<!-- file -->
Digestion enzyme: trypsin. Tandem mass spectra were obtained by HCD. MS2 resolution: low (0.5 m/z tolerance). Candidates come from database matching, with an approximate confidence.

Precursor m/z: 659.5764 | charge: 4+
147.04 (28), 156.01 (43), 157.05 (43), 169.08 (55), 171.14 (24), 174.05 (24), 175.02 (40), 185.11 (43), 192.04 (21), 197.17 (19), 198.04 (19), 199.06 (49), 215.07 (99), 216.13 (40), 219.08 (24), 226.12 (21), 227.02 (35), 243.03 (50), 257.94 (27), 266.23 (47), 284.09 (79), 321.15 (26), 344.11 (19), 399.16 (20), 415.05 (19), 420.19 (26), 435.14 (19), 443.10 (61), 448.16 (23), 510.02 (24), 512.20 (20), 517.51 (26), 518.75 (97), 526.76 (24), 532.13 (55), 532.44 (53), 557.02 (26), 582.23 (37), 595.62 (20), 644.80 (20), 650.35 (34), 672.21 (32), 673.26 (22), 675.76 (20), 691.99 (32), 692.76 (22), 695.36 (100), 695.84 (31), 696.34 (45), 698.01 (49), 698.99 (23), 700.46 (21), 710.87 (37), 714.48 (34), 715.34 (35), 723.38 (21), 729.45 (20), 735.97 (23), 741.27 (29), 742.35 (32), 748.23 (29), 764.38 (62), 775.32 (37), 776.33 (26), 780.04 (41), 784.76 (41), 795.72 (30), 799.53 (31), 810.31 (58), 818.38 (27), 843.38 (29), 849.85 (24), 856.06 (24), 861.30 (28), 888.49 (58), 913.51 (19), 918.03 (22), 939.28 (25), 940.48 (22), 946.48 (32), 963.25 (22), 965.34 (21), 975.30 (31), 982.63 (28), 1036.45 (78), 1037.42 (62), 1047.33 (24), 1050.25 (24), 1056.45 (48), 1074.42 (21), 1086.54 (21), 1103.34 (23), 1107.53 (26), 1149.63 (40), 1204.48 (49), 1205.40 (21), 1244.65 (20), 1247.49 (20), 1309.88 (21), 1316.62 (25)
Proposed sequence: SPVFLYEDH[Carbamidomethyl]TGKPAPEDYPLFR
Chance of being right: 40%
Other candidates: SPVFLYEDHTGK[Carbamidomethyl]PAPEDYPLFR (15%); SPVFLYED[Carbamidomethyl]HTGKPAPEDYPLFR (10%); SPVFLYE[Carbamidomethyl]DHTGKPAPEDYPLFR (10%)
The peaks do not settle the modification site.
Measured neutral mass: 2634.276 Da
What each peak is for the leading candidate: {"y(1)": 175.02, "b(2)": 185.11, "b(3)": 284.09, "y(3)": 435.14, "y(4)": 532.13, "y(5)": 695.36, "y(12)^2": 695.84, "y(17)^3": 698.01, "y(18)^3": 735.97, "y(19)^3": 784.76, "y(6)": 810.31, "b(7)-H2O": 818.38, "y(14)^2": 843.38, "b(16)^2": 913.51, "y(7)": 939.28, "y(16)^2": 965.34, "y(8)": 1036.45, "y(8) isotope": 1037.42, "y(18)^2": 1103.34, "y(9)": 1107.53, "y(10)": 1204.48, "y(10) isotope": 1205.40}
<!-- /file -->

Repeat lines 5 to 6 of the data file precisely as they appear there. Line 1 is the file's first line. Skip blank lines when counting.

Chance of being right: 40%
Other candidates: SPVFLYEDHTGK[Carbamidomethyl]PAPEDYPLFR (15%); SPVFLYED[Carbamidomethyl]HTGKPAPEDYPLFR (10%); SPVFLYE[Carbamidomethyl]DHTGKPAPEDYPLFR (10%)